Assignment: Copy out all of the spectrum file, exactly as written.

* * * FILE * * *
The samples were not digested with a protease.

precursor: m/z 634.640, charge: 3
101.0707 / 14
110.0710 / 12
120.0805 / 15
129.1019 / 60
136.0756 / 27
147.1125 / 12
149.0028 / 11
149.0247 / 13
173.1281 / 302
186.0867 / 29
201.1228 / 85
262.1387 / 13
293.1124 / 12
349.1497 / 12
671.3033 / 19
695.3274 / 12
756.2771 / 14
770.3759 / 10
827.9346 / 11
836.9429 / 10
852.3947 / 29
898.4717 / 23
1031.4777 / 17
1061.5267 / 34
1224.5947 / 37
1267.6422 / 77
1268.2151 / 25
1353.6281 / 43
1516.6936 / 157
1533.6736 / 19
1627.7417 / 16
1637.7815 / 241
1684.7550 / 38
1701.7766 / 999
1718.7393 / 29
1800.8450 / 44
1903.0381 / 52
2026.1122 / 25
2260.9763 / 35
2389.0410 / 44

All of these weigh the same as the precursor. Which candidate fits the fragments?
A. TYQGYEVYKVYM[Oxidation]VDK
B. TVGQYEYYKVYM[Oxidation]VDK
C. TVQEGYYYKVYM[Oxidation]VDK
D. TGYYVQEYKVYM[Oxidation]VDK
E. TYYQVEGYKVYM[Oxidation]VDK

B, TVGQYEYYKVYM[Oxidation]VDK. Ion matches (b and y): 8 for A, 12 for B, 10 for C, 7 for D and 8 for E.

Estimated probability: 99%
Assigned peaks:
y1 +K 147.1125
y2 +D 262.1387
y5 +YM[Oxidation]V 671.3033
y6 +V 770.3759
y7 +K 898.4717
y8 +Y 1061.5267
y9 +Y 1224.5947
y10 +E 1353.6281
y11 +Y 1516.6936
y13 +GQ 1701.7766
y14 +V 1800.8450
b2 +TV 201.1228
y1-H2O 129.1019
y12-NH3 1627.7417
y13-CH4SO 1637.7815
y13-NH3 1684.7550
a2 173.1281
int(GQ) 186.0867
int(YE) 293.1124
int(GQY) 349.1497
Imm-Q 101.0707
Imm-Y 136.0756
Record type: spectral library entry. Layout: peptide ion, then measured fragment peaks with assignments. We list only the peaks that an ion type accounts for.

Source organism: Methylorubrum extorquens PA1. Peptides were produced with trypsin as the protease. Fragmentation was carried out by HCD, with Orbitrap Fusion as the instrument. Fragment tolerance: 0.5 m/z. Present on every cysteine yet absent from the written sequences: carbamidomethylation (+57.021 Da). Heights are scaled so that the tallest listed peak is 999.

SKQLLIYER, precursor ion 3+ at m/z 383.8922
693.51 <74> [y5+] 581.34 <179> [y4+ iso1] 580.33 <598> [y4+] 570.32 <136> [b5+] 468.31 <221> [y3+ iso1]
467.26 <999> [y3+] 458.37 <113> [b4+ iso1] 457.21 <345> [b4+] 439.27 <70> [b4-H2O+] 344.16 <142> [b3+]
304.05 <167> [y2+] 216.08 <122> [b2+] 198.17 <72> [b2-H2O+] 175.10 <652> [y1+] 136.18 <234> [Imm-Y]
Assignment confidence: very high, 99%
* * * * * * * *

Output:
The samples were not digested with a protease.

precursor: m/z 634.640, charge: 3
101.0707 / 14
110.0710 / 12
120.0805 / 15
129.1019 / 60
136.0756 / 27
147.1125 / 12
149.0028 / 11
149.0247 / 13
173.1281 / 302
186.0867 / 29
201.1228 / 85
262.1387 / 13
293.1124 / 12
349.1497 / 12
671.3033 / 19
695.3274 / 12
756.2771 / 14
770.3759 / 10
827.9346 / 11
836.9429 / 10
852.3947 / 29
898.4717 / 23
1031.4777 / 17
1061.5267 / 34
1224.5947 / 37
1267.6422 / 77
1268.2151 / 25
1353.6281 / 43
1516.6936 / 157
1533.6736 / 19
1627.7417 / 16
1637.7815 / 241
1684.7550 / 38
1701.7766 / 999
1718.7393 / 29
1800.8450 / 44
1903.0381 / 52
2026.1122 / 25
2260.9763 / 35
2389.0410 / 44

All of these weigh the same as the precursor. Which candidate fits the fragments?
A. TYQGYEVYKVYM[Oxidation]VDK
B. TVGQYEYYKVYM[Oxidation]VDK
C. TVQEGYYYKVYM[Oxidation]VDK
D. TGYYVQEYKVYM[Oxidation]VDK
E. TYYQVEGYKVYM[Oxidation]VDK

B, TVGQYEYYKVYM[Oxidation]VDK. Ion matches (b and y): 8 for A, 12 for B, 10 for C, 7 for D and 8 for E.

Estimated probability: 99%
Assigned peaks:
y1 +K 147.1125
y2 +D 262.1387
y5 +YM[Oxidation]V 671.3033
y6 +V 770.3759
y7 +K 898.4717
y8 +Y 1061.5267
y9 +Y 1224.5947
y10 +E 1353.6281
y11 +Y 1516.6936
y13 +GQ 1701.7766
y14 +V 1800.8450
b2 +TV 201.1228
y1-H2O 129.1019
y12-NH3 1627.7417
y13-CH4SO 1637.7815
y13-NH3 1684.7550
a2 173.1281
int(GQ) 186.0867
int(YE) 293.1124
int(GQY) 349.1497
Imm-Q 101.0707
Imm-Y 136.0756
Record type: spectral library entry. Layout: peptide ion, then measured fragment peaks with assignments. We list only the peaks that an ion type accounts for.

Source organism: Methylorubrum extorquens PA1. Peptides were produced with trypsin as the protease. Fragmentation was carried out by HCD, with Orbitrap Fusion as the instrument. Fragment tolerance: 0.5 m/z. Present on every cysteine yet absent from the written sequences: carbamidomethylation (+57.021 Da). Heights are scaled so that the tallest listed peak is 999.

SKQLLIYER, precursor ion 3+ at m/z 383.8922
693.51 <74> [y5+] 581.34 <179> [y4+ iso1] 580.33 <598> [y4+] 570.32 <136> [b5+] 468.31 <221> [y3+ iso1]
467.26 <999> [y3+] 458.37 <113> [b4+ iso1] 457.21 <345> [b4+] 439.27 <70> [b4-H2O+] 344.16 <142> [b3+]
304.05 <167> [y2+] 216.08 <122> [b2+] 198.17 <72> [b2-H2O+] 175.10 <652> [y1+] 136.18 <234> [Imm-Y]
Assignment confidence: very high, 99%